When your application requires the String representation of an object, then avoid using the object’s toString method because if your object’s reference is null, then a NullPointerException will be thrown. Instead, use String.valueOf method, which does not throw any exceptions and prints "null", in case the function’s argument equals to null.

BigDecimal price = getPrice();
System.out.println(String.valueOf(price)); //doesn’t throw NPE
System.out.println(price.toString()); //throws "Exception in thread "main" java.lang.NullPointerException"

2. Call equals() and equalsIgnoreCase() method on known String literal rather unknown object

Always call equals() method on known String which is not null. Since equals() method is symmetric, calling a.equals(b) is same as calling b.equals(a), and that’s why many programmer don’t pay attention on object a and b. One side effect of this call can result in NullPointerException, if caller is null.

String str = null;
if(str.equals("Test")) {
     /* The code here will not be reached, as an exception will be thrown. */

The above code snippet will throw a NullPointerException. However, if we invoke the method from the literal, the execution flow continues normally:

String str = null;
if("Test".equals(str)) {
     /* Correct use case. No exception will be thrown. */

3. Check the arguments of a method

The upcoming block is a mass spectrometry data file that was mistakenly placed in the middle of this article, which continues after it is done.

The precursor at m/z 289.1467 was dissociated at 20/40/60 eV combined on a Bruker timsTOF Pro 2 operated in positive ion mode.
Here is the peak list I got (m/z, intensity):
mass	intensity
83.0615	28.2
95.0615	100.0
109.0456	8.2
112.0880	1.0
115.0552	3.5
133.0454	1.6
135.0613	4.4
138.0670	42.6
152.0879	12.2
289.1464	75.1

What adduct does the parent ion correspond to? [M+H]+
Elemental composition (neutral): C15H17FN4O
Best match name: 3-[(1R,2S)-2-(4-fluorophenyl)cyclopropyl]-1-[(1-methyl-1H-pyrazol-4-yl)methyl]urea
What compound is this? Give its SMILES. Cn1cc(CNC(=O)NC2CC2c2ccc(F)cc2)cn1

Before performing any operation on the arguments of a method, be sure to check its arguments for null values. Continue with the execution only when the arguments are properly checked. Otherwise, you can throw an IllegalArgumentException and notify the calling method that something wrong with the passed arguments.

public static int getLength(String str) {
     if (str == null)
          throw new IllegalArgumentException("The argument cannot be null");
     return str.length();

4. Avoid returning null from method, instead return empty collection or empty array.

A very good technique is to create methods that return an empty collection, instead of a null value. By returning empty collection or empty array you make sure that basic calls like size(), length() doesn't fail with NullPointerException. Collections class provides convenient empty List, Set and Map as Collections.EMPTY_LIST, Collections.EMPTY_SET and Collections.EMPTY_MAP which can be used accordingly.

public static int getLength(String str) {
     if (str == null)
          throw new IllegalArgumentException("The argument cannot be null");
     return str.length();
List<String> data = null;
public List getData()
    if(data == null)